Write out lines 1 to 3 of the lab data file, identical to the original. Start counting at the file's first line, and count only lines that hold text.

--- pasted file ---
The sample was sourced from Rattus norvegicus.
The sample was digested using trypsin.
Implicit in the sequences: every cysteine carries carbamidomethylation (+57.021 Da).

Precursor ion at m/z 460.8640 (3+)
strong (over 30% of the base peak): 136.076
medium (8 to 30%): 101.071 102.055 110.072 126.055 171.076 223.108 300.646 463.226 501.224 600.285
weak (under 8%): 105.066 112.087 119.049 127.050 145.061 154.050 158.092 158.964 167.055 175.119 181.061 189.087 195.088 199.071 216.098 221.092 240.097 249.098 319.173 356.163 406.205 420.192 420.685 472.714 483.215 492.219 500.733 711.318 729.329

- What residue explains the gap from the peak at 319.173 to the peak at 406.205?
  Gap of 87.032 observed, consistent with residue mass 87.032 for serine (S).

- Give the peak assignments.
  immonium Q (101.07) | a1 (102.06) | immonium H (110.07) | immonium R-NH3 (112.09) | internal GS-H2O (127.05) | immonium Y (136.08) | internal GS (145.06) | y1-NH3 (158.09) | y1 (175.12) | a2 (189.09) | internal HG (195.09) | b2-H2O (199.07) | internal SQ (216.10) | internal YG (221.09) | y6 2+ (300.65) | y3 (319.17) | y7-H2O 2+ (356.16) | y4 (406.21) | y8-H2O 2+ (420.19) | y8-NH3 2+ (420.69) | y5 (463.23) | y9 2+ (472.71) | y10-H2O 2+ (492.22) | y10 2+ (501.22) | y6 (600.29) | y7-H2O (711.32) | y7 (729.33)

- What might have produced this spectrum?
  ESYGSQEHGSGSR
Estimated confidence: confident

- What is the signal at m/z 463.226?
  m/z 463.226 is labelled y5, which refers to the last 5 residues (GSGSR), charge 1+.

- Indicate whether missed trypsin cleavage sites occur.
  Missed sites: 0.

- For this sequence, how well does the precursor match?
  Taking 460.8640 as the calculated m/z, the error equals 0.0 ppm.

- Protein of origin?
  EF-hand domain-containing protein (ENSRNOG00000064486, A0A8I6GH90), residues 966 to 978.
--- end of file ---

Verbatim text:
The sample was sourced from Rattus norvegicus.
The sample was digested using trypsin.
Implicit in the sequences: every cysteine carries carbamidomethylation (+57.021 Da).